RSS Facebook Twitter YouTube




Rineloricaria eigenmanni

Common Whiptail Catfish




Colombia and Venezuela.


It’s almost always found living amongst leaf litter over sandy substrates, in both clear and whitewater habitats (whitewater meaning water containing a lot of dissolved sediment, as opposed to rapids).

Maximum Standard Length

6″ (15cm).

Aquarium SizeTop ↑

Largely inactive and can be kept in a tank measuring 36″ x 12″ x 12″ (90cm x 30cm x 30cm) – 81 litres.


A biotope setup can consist, very simply, of a layer of sand over which is scattered a layer of dried leaves (oak and beech are non-toxic and work particularly well). Some twisted branches (again, beech is good) and the occasional rounded stone can also be added for effect. Provide some rock or wood caves and lengths of pvc piping to act as potential spawning sites. It’s equally at home in a well-planted tank, although in either situation it won’t appreciate very bright lighting.

Water Conditions

Temperature: 75-84°F (24-29°C)

pH: 6.0-7.4

Hardness: 2-15°H


Feeds on aufwuchs and small aquatic crustaceans in nature. In the aquarium, it proves omnivorous and will accept sinking dried foods, vegetable matter (including blanched spinach, courgette, kale etc.) and live and frozen stuff, such as bloodworm or daphnia.

Behaviour and CompatibilityTop ↑

One of the most peaceful catfish around, these can be combined with many other species. In a biotope setup, good tankmates include small characins, Apistogramma, Corydoras and other quiet Loricariids, but it can be kept in most communities of peaceful fish. Don’t keep it with anything too vigorous or aggressive, as it will become very retiring and will easily be out-competed for food. It’s not territorial unless spawning and is best kept in a small group.

Sexual Dimorphism

Mature males develop odontotes on the head and pectoral rays, which are lacking in females.


If kept in suitable conditions and fed well, the fish will breed quite easily. The fry can be a little tricky to raise. Try starting with a group of six or more juvenile fish to give yourself the best chance of obtaining a pair. Set up the tank as suggested above, using lengths of pvc piping of less than 2″ diameter to provide spawning caves. The water should be just on the acidic side of neutral and soft. Condition the fish on a diet of nutrient-rich greenstuffs, such as kale, spinach etc. and live and frozen bloodworm or similar.

When in spawning condition, a male will select a particular cave and clean it carefully. A receptive female will visit this cave and deposit her eggs, which the male then fertilises. The female then plays no further part in broodcare, with responsibility for the guarding and tending of the eggs falling solely to the male. This he does diligently, guarding the cave against intruders whilst fanning the eggs with his fins. At this point, you may wish to remove the other fish, or indeed the tube itself to a separate tank, in order to avoid predation of the fry.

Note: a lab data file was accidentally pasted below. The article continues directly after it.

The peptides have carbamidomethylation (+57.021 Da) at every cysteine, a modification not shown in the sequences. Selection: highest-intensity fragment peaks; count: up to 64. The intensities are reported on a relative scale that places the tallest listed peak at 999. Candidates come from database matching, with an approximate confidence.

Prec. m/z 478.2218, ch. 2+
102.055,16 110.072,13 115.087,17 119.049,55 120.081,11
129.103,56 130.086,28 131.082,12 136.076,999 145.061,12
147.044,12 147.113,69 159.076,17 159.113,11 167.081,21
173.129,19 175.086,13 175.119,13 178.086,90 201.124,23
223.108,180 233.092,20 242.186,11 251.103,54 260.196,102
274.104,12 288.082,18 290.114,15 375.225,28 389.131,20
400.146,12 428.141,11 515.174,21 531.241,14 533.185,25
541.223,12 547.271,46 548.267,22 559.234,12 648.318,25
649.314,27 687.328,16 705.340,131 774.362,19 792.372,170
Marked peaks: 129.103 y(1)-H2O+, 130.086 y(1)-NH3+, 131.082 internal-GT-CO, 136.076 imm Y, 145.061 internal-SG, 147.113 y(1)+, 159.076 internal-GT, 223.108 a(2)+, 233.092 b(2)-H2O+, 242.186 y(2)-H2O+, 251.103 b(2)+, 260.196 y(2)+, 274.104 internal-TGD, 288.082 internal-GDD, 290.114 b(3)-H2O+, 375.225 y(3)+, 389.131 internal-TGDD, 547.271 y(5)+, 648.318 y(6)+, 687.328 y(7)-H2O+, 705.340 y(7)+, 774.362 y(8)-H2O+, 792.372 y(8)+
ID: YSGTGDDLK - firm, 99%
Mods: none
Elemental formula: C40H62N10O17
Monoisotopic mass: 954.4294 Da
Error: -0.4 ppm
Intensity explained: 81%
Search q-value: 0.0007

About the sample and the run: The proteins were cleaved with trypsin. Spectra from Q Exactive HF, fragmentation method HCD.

The eggs hatch in 4-5 days and are free swimming 2 or 3 days later. At this point, the male can also be removed. They will browse on cucumber slices, spinach and other greens straight away and will also take microworm and brine shrimp nauplii. The most important thing at this point is that the fry don’t starve. They need constant access to a food source and any vegetable matter must be of a consistency soft enough for them to digest. Try pre-softened leaves of kale and spinach (it’s better to soften these by soaking them in water for a couple of days, rather than blanching in boiling water, as this tends to strip many of the nutrients away). Algae grown on rocks in a sunlit tank can also be offered. They are also sensitive to water quality, so small daily water changes are recommended.

If you’re having trouble spawning these fish, try conducting a large (50-70%) water change with cool water, simulating the infux of colder water that the rainy season brings in nature. Repeat every few days and the fish will often spawn.

NotesTop ↑

One of the most common of the numerous species sold as ‘whiptail catfish’, R. eigenmanni is an excellent species for the newcomer to Loricariids or catfish breeding. It’s certainly not the most active species, but when settled and housed with the correct kind of tankmates, it is by no means shy either.

It does have a bit of a confusing taxonomic past, though. Whilst currently considered a member of Rineloricaria, it was first decribed as a species of Loricaria, before being moved to Rineloricaria in 1908. In 2002 it was briefly placed in the resurrected genus Hemiloricaria[i/], but this lasted less than twelve months, when it was transferred back to Rineloricaria. Currently only Rineloricaria is valid, but you’ll still see it being referred to as Hemiloricaria/i] quite often. As if that lot isn’t enough, it’s also regularly mixed up with other species, too.

The best way to identify it correctly is to look at the patterning on the fins and the underside of the extended caudal peduncle. If you’re looking at a Rineloricaria eigenmanni, you’ll see that the black bars running across the caudal peduncle continue right around the fish, forming bands, and that the fins are barred. No other member of the genus combines these features.

No Responses to “Rineloricaria eigenmanni (Common Whiptail Catfish)”

Leave a Reply

You must be logged in to post a comment.